All sol­diers, of what­ever species of arms; all men who belong to the ris­ing en masse of the hos­tile coun­try; all those who are attached to the army for its effi­ciency and pro­mote directly the object of the war, except such as are here­inafter pro­vided for; all dis­abled men or offi­cers on the field or else­where, if cap­tured; all ene­mies who have thrown away their arms and ask for quar­ter, are pris­on­ers of war, and as such exposed to the incon­ve­niences as well as enti­tled to the priv­i­leges of a pris­oner of war.
Art. 50.

More­over, cit­i­zens who accom­pany an army for what­ever pur­pose, such as sut­lers, edi­tors, or reporters of jour­nals, or con­trac­tors, if cap­tured, may be made pris­on­ers of war, and be detained as such.

The monarch and mem­bers of the hos­tile reign­ing fam­ily, male or female, the chief, and chief offi­cers of the hos­tile gov­ern­ment, its diplo­matic agents, and all per­sons who are of par­tic­u­lar and sin­gu­lar use and ben­e­fit to the hos­tile army or its gov­ern­ment, are, if cap­tured on bel­liger­ent ground, and if unpro­vided with a safe con­duct granted by the captor’s gov­ern­ment, pris­on­ers of war.
Art. 51.

If the peo­ple of that por­tion of an invaded coun­try which is not yet occu­pied by the enemy, or of the whole coun­try, at the approach of a hos­tile army, rise, under a duly autho­rized levy en masse to resist the invader, they are now treated as pub­lic ene­mies, and, if cap­tured, are pris­on­ers of war.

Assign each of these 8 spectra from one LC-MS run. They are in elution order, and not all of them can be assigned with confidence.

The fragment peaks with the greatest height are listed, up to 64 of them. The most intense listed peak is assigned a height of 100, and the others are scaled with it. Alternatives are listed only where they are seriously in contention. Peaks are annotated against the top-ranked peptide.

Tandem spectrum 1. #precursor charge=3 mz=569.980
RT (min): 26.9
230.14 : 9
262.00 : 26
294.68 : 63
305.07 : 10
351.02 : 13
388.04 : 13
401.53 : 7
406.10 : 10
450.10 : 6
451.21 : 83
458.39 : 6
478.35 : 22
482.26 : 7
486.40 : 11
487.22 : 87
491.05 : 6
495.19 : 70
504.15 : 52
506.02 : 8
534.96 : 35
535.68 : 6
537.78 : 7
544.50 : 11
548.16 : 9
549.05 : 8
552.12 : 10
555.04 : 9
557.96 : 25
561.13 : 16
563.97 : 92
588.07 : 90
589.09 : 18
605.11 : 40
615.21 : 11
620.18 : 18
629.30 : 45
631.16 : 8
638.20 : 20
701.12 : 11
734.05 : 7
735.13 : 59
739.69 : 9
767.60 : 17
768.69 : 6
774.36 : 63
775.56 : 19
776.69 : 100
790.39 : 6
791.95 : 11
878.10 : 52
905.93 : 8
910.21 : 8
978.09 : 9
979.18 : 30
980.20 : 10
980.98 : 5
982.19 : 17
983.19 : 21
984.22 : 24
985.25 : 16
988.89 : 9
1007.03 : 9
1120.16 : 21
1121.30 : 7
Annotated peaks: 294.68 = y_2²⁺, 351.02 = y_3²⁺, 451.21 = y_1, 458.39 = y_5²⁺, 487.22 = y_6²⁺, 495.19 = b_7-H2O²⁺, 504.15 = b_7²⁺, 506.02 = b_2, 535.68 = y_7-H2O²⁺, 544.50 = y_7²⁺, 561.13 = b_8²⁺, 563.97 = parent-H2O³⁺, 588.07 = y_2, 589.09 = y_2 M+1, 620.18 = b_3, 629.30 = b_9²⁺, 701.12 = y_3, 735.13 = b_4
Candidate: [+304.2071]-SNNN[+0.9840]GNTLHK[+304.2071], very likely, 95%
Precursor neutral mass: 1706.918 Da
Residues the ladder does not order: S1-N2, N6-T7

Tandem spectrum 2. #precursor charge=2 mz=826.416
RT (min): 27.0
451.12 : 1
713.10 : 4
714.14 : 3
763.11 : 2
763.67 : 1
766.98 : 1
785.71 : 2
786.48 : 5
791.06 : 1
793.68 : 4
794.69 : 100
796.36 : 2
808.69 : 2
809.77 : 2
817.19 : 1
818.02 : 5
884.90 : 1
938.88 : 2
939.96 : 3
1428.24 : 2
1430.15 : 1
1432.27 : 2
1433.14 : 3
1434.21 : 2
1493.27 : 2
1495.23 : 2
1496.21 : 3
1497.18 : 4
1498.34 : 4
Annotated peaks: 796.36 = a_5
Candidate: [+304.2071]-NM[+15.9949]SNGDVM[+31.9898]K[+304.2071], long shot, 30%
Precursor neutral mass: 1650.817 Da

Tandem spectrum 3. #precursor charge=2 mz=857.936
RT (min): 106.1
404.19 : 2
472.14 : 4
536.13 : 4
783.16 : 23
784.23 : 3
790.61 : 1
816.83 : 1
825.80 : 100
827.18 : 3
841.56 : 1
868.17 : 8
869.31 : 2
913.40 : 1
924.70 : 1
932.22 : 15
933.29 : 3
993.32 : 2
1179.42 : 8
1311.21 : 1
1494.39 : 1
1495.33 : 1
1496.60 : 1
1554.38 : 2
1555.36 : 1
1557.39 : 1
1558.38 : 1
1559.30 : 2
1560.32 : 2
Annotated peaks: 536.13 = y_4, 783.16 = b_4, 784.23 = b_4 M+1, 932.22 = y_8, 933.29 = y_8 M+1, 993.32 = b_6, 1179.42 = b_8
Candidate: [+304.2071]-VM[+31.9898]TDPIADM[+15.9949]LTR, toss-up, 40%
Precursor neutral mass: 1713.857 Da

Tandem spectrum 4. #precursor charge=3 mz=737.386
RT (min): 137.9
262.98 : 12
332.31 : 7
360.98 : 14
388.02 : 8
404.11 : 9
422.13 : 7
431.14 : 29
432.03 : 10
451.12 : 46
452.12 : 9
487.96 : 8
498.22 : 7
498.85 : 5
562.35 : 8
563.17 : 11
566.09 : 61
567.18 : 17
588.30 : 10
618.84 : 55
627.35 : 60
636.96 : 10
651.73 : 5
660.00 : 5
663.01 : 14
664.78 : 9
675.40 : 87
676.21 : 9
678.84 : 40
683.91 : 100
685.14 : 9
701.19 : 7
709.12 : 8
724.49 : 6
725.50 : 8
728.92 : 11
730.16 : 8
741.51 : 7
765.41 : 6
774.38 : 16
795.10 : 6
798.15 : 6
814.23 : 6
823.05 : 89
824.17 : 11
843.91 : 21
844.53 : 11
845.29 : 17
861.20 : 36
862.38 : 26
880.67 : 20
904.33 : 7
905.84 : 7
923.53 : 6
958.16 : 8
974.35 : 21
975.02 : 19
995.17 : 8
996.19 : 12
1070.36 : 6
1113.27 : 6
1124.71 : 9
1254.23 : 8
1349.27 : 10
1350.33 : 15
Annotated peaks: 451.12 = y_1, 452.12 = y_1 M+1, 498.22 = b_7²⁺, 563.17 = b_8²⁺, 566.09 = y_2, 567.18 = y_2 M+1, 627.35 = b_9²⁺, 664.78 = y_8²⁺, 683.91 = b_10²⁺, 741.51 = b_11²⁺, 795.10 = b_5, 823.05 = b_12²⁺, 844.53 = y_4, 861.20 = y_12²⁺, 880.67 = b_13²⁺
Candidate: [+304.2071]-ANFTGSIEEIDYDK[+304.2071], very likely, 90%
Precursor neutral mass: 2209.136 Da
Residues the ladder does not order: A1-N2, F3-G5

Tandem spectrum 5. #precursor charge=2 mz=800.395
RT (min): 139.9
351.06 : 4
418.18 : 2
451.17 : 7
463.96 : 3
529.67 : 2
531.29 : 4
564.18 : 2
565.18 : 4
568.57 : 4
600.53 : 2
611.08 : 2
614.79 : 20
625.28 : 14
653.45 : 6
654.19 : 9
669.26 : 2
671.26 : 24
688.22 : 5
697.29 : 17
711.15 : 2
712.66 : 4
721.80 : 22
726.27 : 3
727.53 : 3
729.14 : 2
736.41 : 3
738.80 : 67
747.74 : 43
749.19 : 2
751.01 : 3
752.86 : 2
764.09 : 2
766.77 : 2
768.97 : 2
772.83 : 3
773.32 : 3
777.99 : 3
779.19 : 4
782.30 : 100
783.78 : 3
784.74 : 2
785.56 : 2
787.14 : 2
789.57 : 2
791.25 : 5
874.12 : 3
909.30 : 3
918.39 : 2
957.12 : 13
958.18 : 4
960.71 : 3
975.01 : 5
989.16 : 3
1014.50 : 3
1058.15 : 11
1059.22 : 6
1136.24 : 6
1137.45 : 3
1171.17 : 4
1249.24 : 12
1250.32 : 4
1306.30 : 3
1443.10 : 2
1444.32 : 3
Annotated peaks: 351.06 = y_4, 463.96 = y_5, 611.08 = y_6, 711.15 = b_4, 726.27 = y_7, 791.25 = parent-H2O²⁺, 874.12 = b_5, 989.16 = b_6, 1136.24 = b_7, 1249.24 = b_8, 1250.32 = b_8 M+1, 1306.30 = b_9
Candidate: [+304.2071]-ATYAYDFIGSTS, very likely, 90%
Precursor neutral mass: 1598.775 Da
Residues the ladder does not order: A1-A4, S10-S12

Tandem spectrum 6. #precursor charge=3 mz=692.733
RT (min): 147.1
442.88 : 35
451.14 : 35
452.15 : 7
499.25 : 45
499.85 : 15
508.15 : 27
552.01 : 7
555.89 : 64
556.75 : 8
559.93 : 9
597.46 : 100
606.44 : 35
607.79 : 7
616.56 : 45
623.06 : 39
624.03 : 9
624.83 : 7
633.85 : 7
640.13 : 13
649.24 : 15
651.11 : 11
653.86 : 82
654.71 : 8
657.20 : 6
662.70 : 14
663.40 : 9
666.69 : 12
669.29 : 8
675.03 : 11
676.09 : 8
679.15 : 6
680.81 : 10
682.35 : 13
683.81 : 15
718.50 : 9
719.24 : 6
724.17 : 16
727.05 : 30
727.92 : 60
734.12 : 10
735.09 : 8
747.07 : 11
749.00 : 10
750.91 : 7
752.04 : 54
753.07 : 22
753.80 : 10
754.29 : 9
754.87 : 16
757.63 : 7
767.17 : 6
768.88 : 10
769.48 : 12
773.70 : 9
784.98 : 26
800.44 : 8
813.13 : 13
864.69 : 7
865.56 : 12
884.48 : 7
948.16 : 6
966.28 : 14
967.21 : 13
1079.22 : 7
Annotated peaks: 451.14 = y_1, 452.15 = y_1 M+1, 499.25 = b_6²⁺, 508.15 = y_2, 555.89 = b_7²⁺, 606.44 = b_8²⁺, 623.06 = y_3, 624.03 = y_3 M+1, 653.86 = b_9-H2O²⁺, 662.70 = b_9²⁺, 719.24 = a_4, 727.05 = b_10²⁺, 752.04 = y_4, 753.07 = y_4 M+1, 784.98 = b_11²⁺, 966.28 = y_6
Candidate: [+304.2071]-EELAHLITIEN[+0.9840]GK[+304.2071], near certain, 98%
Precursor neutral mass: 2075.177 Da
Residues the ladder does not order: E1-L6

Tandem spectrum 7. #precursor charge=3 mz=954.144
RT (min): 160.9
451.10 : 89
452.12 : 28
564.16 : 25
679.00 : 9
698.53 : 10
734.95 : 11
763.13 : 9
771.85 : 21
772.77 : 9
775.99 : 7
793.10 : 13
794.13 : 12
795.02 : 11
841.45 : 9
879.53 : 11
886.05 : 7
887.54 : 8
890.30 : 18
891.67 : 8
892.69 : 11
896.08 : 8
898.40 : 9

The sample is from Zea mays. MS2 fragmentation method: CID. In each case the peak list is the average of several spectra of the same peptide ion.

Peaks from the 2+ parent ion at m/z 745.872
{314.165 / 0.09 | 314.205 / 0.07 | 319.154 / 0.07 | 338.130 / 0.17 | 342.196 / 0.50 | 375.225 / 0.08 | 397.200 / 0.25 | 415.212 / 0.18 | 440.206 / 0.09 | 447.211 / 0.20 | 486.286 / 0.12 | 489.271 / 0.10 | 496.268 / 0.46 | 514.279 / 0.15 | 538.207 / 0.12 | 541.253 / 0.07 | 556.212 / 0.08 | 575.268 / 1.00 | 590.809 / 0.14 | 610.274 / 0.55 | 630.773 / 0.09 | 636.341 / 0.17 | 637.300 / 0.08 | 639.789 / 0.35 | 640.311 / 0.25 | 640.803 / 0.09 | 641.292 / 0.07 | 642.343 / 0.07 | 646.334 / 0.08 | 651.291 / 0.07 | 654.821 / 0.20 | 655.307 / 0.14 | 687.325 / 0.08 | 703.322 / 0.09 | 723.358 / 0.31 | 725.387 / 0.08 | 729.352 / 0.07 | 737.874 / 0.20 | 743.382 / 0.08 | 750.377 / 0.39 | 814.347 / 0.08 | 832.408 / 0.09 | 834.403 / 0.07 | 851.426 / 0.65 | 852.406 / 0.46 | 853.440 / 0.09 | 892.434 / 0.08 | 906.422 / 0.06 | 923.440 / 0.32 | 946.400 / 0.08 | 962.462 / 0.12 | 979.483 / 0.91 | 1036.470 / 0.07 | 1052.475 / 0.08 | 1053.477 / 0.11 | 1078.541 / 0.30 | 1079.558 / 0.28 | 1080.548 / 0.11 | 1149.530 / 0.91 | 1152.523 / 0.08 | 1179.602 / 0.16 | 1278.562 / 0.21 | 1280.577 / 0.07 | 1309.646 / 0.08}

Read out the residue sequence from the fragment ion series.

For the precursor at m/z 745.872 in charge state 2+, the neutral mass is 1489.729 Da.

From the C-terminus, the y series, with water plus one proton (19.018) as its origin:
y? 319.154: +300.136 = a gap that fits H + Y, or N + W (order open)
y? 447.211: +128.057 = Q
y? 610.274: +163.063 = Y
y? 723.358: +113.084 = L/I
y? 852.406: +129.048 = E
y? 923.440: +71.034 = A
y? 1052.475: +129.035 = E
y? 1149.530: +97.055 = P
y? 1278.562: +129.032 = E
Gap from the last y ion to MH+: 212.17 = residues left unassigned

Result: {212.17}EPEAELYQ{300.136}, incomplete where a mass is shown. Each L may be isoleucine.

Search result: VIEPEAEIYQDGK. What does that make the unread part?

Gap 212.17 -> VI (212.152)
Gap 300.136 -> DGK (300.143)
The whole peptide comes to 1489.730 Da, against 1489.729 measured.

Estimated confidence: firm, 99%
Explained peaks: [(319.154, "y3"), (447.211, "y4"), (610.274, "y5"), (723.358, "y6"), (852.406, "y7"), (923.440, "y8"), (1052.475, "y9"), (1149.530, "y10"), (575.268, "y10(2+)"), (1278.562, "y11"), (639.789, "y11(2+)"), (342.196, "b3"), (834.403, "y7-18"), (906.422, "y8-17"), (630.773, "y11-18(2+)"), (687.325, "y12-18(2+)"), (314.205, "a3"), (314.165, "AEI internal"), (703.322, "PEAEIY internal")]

Art. 52.

No bel­liger­ent has the right to declare that he will treat every cap­tured man in arms of a levy en masse as a brig­and or ban­dit. If, how­ever, the peo­ple of a coun­try, or any por­tion of the same, already occu­pied by an army, rise against it, they are vio­la­tors of the laws of war, and are not enti­tled to their pro­tec­tion.
Art. 53.

The enemy’s chap­lains, offi­cers of the med­ical staff, apothe­caries, hos­pi­tal nurses and ser­vants, if they fall into the hands of the Amer­i­can Army, are not pris­on­ers of war, unless the com­man­der has rea­sons to retain them. In this lat­ter case; or if, at their own desire, they are allowed to remain with their cap­tured com­pan­ions, they are treated as pris­on­ers of war, and may be exchanged if the com­man­der sees fit.
Art. 54

A hostage is a per­son accepted as a pledge for the ful­fill­ment of an agree­ment con­cluded between bel­liger­ents dur­ing the war, or in con­se­quence of a war. Hostages are rare in the present age.
Art. 55.